Jan 7, 2015

Identity Theft - Are You Protecting Yourself?

As we all know, the advent of the digital age has made communication almost instantaneous.  Contact is now global at the touch of a button and information on pretty much anything is freely available.  The biggest drawback however is that with the advent of such unrivalled power, checks on the sources of information can be overlooked.  What appears to be genuine and from a reliable source can be easily masked. There have been various reports of institutions 'losing' people's individual data; bank accounts, account passwords and even computer login details.  The ability to pretend that you are somebody else, sometimes on a mass scale, is more prevalent than ever.  It is so important to ensure that you keep your details safe.  But what do you do if you find somebody impersonating you? Enter Martin McAloon.  For those of us of a certain vintage, Martin will need no introduction as younger brother of Paddy and integral part of 80s pop legends Prefab Sprout.  In mid-November Martin was contacted by a well-known fan and journalist.  He had received an email from what appeared to be Martin McAloon asking for help identifying and supplying back catalogue and rare recordings of Prefab Sprout. Eventually becoming suspicious, the fan checked with Martin to see if the account was genuine "I was taken aback when I was contacted, that anyone could be bothered to impersonate me and the lengths they'd gone to, was one thing, but primarily at the prospect of other damage that could be caused in my name", said Martin.  "The impostor had gone to a lot of trouble to masquerade as me including setting up an email account using my data. Looking at the email and its content, I can see how most people would have been fooled", said Martin. Martin contacted Niall Head-Rapson at McDaniel & Co who told Martin to get in touch with PIPCU (Police Intellectual Property Crime Unit) based in the city of London. "On the face of it", said Mr Head-Rapson, "This was a case of seeking to procure copyright material by deception and just the sort of incident that PIPCU was designed for" Within a day of having the fraud notified to him Martin had contacted the police and they are dealing with the incident.  However the scenario is not a rare one.  You must remain vigilant to ensure that those in society who seek to gain by pretending to be others should not prosper.  The consequences are and can be far reaching.  Ask George. George fancied a change of scene and put his house on the market.  He had a viewing which appeared to have gone well. However nothing transpired and the house remained for sale. Imagine George's shock 6 months later when he received a letter from Santander saying that his house was about to be repossessed.  What had transpired was that the viewer had adopted another man's identity and had arranged for the house to be sold to him in collusion with a solicitor.  The bogus buyer had absconded with the sale proceeds and had left the country.  The first the man whose identity was stolen knew about it was when he was arrested at work. It took George 18 months to sort the matter out  It took George that long to "persuade" the relevant agencies that he hadn't in fact sold his house, was blissfully ignorant of the sale and that he was happy where he was and continuing to pay the mortgage.  Not only was it the time that it took but the stress for him and his family.  The thieves have been tracked down to Hong Kong and George now has to make himself available for a 14 Day trial to attend the former colony and take further time out of his business and family life. "It was an horrendous time" said George. "At first no one believed me.  The bank would not talk to me and it was only after it dawned upon them that they were part of an identity fraud did they start to help.  It was very stressful; there were proceedings on foot to repossess the house and I had a wife and children to protect.  Even now I may need to travel half way around the world to be a witness in trial for being a victim of an identity theft" So the message is clear.  Be vigilant with your data; the consequences can be dire.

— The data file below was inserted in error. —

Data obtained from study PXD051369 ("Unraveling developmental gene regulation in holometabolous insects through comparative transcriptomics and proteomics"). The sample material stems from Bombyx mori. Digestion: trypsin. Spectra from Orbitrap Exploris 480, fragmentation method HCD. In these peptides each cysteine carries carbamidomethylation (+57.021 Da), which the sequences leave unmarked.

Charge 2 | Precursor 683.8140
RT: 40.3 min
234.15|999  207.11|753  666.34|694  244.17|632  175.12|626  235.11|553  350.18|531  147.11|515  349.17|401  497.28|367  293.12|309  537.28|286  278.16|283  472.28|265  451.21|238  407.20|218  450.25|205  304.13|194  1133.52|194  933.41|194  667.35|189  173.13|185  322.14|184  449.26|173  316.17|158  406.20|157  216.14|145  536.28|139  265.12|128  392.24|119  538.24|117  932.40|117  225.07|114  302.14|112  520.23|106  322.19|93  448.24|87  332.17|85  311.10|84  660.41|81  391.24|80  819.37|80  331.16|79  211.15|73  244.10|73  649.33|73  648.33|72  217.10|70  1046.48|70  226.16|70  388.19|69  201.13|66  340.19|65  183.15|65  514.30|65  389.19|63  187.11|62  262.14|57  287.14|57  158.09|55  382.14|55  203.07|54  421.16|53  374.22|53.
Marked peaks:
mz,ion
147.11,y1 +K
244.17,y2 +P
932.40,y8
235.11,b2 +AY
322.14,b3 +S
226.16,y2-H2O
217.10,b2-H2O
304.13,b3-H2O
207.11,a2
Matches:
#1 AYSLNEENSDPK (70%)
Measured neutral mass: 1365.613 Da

in: Companies, Digital/Tech, News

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